Santa Maria leaders in business, tourism and city government gathered Wednesday for the annual State of the City to hear updates about COVID-19 recovery, jobs, housing and new and ongoing development projects.

Santa Maria Airport Manager Chris Hastert kicked off the event at the Radisson Hotel with news regarding business at the airport, noting the district is continuing to pursue contracts with airlines as the travel industry recovers from COVID-19 after a contract with United Airlines fell through earlier this year.

"We will be continuing to meet with the airlines, and we are still very much in touch with United Airlines. They haven't given up on Santa Maria, but they’re taking a pause," Hastert said.

When it comes to local business and employment, the community is making strides but still slowly coming back from the impacts of the pandemic, city leaders shared.

"We are so proud that many businesses weathered this past year. It was really tough, and it was especially tough for the restaurants," Mayor Alice Patino said. 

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According to City Manager Jason Stilwell, the city's unemployment rate is currently at 6.6% after skyrocketing to a record 16.9% in April 2020. Many entities are now struggling with employment and retaining the needed number of positions, including the city government.

Currently, the city has about 12 positions under continuous recruitment compared to the usual one position under recruitment in past years. Citywide, around 3,000 people remain unemployed, Stilwell said.

"We understand a lot of people are quitting long-held jobs, and it's difficult to be able to hire people," Stilwell said. "There's a lot of pressures to be able to hire new employees and keep them, as folks are either changing their careers, leaving the workforce or asking for ways to adapt to their needs."

One example of staffing shortages is in the city's transportation service, with bus routes currently being reevaluated to account for a lower number of drivers, Stilwell said. The city's Human Resources Department has also expanded to step up recruitment efforts.

The market continues to be "red hot" when it comes to housing in Santa Maria, Stilwell said. In the city's 93458 ZIP code, houses are staying on the market for around 11 days compared to 37 days just one year ago. Median home sale prices rose by around 9% in both 2019 and 2020, and peaked in August at around $520,000, Stilwell said.

Compared to past years, the city is seeing the construction of more accessory dwelling units than single-family homes, with around 400 anticipated to be built in 2021, according to Patino.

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The mayor expressed some dissatisfaction with new state laws allowing the construction of accessory dwelling units in single-family residential areas, as well as construction requirements that have led to higher-density housing throughout the city.

"We have been approving ADUs at a very rapid pace, about one per work day," Patino said. "Housing is the biggest challenge we face in the state of California, and more than ever it’s being taken out of local control."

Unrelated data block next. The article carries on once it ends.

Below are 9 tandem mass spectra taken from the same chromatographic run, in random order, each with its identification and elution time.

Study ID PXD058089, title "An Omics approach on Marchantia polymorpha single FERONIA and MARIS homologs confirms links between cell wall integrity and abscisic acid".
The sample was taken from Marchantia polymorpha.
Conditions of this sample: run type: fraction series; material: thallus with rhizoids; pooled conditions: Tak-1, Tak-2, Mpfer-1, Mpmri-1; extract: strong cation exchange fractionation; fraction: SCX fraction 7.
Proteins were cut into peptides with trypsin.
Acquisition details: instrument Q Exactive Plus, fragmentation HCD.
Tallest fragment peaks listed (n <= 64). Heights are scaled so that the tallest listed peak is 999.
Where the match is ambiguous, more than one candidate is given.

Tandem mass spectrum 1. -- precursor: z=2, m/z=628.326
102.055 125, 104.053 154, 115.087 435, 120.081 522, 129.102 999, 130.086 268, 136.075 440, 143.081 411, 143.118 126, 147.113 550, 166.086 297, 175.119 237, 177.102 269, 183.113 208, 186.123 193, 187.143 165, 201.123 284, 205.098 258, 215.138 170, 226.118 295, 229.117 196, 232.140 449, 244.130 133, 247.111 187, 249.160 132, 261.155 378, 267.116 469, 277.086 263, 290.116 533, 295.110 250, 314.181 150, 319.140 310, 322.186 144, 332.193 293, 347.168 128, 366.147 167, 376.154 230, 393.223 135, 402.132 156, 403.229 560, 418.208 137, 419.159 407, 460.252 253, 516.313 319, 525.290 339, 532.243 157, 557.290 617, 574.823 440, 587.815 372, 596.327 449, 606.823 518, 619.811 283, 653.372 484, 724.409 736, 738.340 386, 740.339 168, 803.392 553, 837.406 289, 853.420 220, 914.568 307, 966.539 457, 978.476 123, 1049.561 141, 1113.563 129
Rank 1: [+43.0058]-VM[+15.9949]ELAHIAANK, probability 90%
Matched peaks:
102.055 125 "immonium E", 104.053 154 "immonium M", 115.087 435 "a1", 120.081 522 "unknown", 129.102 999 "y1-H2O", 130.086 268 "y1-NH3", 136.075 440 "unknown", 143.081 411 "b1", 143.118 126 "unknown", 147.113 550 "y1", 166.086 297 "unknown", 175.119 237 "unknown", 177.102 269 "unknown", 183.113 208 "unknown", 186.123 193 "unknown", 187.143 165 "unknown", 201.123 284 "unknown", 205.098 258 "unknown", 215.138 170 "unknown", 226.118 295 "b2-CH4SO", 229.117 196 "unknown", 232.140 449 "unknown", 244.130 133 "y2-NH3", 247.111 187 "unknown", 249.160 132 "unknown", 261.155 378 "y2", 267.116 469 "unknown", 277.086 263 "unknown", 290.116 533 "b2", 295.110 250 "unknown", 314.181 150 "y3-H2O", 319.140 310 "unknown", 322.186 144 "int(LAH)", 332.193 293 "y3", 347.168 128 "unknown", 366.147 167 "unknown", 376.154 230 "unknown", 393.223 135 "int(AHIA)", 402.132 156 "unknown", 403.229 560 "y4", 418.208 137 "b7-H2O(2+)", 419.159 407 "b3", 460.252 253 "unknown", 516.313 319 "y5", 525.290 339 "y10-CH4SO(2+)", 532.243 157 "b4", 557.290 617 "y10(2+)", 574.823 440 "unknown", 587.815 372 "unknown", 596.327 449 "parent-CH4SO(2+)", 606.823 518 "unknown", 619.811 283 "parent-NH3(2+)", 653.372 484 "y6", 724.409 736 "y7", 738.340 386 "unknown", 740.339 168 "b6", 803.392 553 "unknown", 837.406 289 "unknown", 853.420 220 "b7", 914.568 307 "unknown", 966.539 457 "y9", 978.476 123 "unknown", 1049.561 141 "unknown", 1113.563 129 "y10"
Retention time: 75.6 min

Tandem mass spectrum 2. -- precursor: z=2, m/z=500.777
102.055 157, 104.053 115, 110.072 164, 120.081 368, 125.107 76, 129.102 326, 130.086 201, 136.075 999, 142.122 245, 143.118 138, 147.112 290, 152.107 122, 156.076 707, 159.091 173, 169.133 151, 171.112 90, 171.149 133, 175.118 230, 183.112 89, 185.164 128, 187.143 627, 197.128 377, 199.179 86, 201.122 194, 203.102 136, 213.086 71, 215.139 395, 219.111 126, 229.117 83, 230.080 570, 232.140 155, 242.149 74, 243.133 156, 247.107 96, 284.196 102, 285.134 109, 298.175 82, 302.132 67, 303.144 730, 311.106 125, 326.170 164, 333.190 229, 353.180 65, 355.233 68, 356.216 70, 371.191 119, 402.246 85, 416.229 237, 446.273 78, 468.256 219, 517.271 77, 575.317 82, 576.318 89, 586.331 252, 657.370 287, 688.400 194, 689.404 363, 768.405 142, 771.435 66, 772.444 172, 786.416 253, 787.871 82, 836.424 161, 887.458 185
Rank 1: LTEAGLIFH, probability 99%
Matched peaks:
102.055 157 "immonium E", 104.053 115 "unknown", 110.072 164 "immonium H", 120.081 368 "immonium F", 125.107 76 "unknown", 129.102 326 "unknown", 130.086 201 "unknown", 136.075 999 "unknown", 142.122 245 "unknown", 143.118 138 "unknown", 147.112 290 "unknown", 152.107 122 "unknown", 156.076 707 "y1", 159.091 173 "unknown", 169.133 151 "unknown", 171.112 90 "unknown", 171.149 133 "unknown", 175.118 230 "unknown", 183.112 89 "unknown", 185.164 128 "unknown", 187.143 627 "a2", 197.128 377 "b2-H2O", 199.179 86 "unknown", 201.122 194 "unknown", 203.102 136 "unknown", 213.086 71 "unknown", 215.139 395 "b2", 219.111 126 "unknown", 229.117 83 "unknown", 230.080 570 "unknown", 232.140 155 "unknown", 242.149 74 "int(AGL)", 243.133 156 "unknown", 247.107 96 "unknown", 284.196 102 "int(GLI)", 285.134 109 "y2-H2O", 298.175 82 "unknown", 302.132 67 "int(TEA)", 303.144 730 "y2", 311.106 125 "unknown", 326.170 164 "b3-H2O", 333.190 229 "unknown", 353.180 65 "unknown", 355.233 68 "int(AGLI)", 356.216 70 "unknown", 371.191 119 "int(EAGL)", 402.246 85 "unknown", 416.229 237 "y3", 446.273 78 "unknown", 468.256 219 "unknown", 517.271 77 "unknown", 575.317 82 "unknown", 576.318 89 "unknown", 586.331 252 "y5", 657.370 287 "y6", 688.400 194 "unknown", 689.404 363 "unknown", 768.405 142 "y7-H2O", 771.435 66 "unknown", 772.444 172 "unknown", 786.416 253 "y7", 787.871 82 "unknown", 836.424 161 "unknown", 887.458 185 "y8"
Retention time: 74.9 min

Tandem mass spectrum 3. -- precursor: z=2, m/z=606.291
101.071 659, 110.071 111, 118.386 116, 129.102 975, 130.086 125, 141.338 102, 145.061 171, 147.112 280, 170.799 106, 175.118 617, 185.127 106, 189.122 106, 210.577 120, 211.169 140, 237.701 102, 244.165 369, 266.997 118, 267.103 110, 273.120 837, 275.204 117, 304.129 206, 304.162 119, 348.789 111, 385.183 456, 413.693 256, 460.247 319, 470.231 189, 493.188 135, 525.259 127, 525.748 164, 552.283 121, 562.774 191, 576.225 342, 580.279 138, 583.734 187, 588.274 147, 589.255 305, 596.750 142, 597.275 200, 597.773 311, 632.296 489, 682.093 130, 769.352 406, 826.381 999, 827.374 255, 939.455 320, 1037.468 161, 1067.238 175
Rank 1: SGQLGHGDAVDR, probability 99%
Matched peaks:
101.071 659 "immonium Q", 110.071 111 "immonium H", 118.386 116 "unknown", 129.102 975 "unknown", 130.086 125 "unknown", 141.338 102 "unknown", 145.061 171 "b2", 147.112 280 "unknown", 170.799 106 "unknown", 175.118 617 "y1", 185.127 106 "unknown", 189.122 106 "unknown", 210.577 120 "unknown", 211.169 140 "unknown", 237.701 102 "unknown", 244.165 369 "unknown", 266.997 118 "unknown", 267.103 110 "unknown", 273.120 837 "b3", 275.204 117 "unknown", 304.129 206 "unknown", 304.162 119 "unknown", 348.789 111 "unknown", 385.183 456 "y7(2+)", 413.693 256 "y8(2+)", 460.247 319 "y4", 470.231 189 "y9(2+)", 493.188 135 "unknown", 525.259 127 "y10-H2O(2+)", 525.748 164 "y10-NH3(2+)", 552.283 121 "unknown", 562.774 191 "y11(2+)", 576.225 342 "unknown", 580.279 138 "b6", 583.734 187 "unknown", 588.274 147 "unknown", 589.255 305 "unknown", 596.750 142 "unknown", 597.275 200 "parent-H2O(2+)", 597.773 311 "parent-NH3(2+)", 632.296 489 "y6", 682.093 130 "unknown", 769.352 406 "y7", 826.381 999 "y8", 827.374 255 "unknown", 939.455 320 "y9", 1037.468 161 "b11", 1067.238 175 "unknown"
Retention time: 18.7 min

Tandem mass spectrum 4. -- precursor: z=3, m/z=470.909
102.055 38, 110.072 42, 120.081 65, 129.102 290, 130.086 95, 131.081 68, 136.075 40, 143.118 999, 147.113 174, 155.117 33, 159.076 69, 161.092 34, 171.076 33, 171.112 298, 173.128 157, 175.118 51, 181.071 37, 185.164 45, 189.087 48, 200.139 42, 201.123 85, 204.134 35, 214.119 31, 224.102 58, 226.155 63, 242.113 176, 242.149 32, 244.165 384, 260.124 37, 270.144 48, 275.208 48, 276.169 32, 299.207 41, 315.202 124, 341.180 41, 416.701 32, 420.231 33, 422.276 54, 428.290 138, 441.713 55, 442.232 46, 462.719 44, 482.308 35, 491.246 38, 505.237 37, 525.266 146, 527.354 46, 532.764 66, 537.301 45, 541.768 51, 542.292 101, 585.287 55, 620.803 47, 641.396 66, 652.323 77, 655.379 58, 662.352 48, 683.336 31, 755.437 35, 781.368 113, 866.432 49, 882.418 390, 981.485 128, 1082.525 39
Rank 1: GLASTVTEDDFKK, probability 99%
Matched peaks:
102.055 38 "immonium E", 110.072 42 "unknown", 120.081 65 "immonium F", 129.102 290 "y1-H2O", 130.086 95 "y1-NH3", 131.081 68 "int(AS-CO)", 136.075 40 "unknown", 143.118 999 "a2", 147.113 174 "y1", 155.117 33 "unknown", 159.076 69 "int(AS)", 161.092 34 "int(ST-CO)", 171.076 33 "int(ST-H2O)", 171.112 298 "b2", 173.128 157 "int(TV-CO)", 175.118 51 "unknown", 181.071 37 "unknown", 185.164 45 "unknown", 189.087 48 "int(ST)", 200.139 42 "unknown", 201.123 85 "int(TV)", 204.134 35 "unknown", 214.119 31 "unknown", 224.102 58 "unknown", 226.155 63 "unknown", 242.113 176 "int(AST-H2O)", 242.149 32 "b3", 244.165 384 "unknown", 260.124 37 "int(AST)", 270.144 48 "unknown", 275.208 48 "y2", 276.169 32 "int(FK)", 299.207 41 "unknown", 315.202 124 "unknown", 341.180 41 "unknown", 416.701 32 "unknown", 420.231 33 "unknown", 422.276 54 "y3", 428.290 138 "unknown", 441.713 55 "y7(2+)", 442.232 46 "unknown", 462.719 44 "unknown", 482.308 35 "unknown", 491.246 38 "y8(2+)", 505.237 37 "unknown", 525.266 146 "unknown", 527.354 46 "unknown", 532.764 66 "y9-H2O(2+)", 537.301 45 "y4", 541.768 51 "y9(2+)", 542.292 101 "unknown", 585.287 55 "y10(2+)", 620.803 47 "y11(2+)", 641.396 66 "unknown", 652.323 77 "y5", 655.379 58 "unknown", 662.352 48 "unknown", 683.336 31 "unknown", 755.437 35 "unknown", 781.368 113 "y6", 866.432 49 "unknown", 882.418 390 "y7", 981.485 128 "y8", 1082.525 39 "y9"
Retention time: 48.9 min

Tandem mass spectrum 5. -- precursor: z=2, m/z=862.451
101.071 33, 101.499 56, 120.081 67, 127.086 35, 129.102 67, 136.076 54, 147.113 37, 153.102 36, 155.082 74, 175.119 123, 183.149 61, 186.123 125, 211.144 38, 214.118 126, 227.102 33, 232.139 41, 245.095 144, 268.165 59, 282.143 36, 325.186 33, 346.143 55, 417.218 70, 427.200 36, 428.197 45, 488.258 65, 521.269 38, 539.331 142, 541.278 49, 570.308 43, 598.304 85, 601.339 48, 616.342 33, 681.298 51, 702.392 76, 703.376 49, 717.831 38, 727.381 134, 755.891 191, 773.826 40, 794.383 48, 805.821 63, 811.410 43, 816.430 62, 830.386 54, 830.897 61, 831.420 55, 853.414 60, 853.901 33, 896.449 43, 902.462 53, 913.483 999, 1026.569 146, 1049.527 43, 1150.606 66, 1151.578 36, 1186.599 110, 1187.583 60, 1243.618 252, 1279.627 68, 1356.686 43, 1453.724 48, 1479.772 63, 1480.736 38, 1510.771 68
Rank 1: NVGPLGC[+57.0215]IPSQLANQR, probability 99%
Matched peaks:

The city is currently in the process of building or starting construction on several apartment buildings, including the 167-unit Elements Apartments on Mercury Drive, new apartments south of Battles Road on Newlove Drive, and other infill housing throughout the city, according to Stilwell.

As more housing comes in, he said the city has to balance maintaining affordability while also trying to keep density down.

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"One of the competitive advantages we have is affordability and a young population. We’re really the region's workforce, so that’s something we’re proud of and we want to cultivate," Stilwell said. "We realize higher-priced housing may impact our ability to remain competitive, but there’s the balance as well of greater density in the neighborhoods." 

Residents can look forward to several nonhousing developments in progress, including the rapidly growing Town Center West development containing an Aldi Grocery Store set to open next month, a Raising Cane's under construction, and several other businesses not yet announced.

The Recreation and Parks Department is also preparing to commence a $2.1 million renovation of the Veterans Memorial Center on Tunnell Street in February or March of 2022.

Patino noted that as the city continues to grow, residents should participate in local decisions to ensure they have input in future changes.

"As we’re preparing for infrastructure, and the infill and transportation and public spaces we want, and more … 16,000 housing units we have to prepare for, 16,000 jobs, 50,000 new residents by the year 2045, we also have to ask ourselves, 'how do we want to grow?'" Patino said.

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Santa Maria City Reporter

Originally from the Pacific Northwest, Laura Place covers city government, policy and elections in Santa Maria and Santa Barbara County. Follow her on Twitter @itslaurasplace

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